We who hear the word of God faithfully in the liturgy and in spiritual reading, are disposed to discem the Word of God in the events and circumstances of human life, in our brothers, and especially in their specific needs.

Hearing the Word of God, whether alone, with the community, or by way of dialogue, nourishes sincerity, perseverance, docility and recollection. Therefore, the houses of our Order should be so set up that if there are places freely set aside for silence, reflection, diligent study and fraternal dialogue.


By constantly uniting reflection on the Gospel with their ministry, all the brethren should share with others the Word of God, which they have contemplated, through the testimony of a life which is truly Christian and religious; the priest-confreres, moreover, should also do this through the preaching of conversion, through education and Christian formation, and by the encouragement of perfection.

On the Ministry of Celebrating the Liturgy and Consecrating the Temporal Order


The Word of God which we hear and announce (the prophetic ministry), is made more available to men in the Sacraments of faith. The Sacraments are both signs and sources of the unity of the Church. Since we are incorporated into the death and resurrection of Christ through Baptism, we are made members of Christ; by the Sacraments of Baptism and Confirmation we are assigned to an active and social participation both in the liturgy and in the sanctification of the world; by the Eucharist, we are made "sharers of the Body and Blood" of Christ and of all other Christians.[3-19]


Since the whole People of God united in Christ exercises a common priesthood, the celebration of the Eucharist and the Liturgy of the Hours, to which the communities of canons regular especially dedicate themselves, should be so ordered that the entire community and the faithful in attendance may actively participate. To that same end, all members must be integrated harmoniously into the liturgical life of the community, and each community is to celebrate the liturgy according to its own proper character and according to the principle of sound pluriformity. The liturgy is to be conducted according to the proper rite either in its proper language or in the vernacular according to the legitimately introduced local customs.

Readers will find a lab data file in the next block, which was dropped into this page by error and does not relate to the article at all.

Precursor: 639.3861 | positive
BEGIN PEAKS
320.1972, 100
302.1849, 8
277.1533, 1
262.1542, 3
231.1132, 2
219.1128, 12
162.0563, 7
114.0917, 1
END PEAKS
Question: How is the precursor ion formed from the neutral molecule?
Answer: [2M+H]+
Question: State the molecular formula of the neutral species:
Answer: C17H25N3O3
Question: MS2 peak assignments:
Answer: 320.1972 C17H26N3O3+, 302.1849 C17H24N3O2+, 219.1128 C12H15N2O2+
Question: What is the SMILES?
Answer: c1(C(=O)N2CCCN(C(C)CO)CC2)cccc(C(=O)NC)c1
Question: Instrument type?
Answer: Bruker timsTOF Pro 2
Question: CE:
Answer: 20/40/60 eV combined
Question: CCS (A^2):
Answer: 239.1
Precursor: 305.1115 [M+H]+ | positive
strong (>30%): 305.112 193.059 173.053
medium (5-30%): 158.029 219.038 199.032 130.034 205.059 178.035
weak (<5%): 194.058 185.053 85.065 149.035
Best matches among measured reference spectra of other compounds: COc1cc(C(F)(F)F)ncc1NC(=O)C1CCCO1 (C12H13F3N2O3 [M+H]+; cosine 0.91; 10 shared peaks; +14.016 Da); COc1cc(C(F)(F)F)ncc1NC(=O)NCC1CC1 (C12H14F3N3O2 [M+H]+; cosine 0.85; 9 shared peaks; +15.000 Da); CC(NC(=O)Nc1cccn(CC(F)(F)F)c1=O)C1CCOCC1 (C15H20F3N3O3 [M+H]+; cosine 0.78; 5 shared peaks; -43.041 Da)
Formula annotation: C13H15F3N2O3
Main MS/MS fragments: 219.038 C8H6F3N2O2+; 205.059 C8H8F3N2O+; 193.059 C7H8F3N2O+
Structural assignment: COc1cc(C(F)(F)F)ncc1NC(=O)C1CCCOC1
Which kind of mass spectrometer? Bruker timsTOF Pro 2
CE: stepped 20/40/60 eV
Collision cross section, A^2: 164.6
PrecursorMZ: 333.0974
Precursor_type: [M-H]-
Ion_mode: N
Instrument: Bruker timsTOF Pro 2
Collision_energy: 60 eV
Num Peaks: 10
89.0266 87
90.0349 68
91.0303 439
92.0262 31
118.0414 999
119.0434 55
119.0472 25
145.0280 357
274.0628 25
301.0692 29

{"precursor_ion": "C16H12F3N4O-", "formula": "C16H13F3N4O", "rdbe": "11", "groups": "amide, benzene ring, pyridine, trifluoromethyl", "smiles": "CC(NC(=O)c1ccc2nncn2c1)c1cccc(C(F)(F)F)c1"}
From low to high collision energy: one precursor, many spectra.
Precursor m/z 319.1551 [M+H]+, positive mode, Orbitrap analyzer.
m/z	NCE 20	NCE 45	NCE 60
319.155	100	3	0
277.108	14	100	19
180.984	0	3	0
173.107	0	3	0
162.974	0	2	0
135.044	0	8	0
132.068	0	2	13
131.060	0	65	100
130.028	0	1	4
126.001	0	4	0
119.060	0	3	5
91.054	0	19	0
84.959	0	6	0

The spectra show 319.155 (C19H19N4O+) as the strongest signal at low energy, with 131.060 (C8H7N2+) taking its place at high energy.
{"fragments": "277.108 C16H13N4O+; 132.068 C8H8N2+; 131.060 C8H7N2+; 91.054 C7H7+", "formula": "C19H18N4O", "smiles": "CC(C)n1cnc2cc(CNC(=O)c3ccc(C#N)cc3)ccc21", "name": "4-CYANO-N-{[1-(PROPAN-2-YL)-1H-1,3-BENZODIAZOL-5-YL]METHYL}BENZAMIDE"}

Singing in the liturgy is strongly recommended as it is more conformable to the nature of this prayer and can be a mark of a fuller and more profound union of hearts in carrying out the praises of God. All the singing ought to be carefully prepared.


In all of our communities in the midst of the people of God the Eucharist is to be celebrated daily with the faithful participation of the members since it is the culmination of our communion.[3-20] Indeed, no "Christian community can be built up unless, as its root and keystone, it has the celebration of the Most Holy Eucharist, from which all formation toward the spirit of community must take its origin,"[3-21] since the loaf of bread is one, we, many though we are, are one body, for all partake of the one loaf (I Cor. 10, 17).


In each of our canonries, the conventual Mass is to be celebrated regularly for the intention of the canonry, of the Order and of our benefactors. Concelebration, "in which the Church is more fully manifested, more clearly expresses the unity of the priesthood and of the sacrifice at the one altar, in a single act of thanksgiving,"[3-22] is strongly commended in houses and groups where several priests are gathered.[3-23]


Ecclesial prayer, as the table of the Word and a sacrifice of praise, is intimately connected with the celebration of the Eucharist; with psalms, canticles, and prayers, the Church responds to the word of God speaking to Us.[3-24]


Since the sanctification of the entire day and of all human effort both pertain to the very purpose of the Liturgy of the Hours, it must be celebrated in our communities in such a manner that the proper time for the Hours is observed and, at the same time, account is taken of the conditions of modern life.[3-25]


In the houses of the Order, the Liturgy of the Hours is to be carried out chorally. As to the obligation of celebrating the Liturgy of the Hours, which must be carried out according to our proper calendar, the following norms apply for our Order by virtue of canon 1174.

In the principal house of the canonry due attention is to be paid to the importance of the Hours which constitute its hinges, Lauds and Vespers. These hours are not to be omitted except for grave cause.[3-26] The Office of Readings, which is a most important liturgical celebration of the Word of God, should be carried out in so far as possible. In order that the entire day better be sanctified, the recitation of a Little Hour and Compline is to be valued.

According to the canonical character of our Order, all members of the community are corresponsible for the public prayer of the Church which must be carried out daily.[3-27] In small groups which cannot carry out the prayer of the Church, frequent common prayer every day is commended. By being constantly attentive to prayer we praise the Lord and intercede for the salvation of the whole world.[3-28]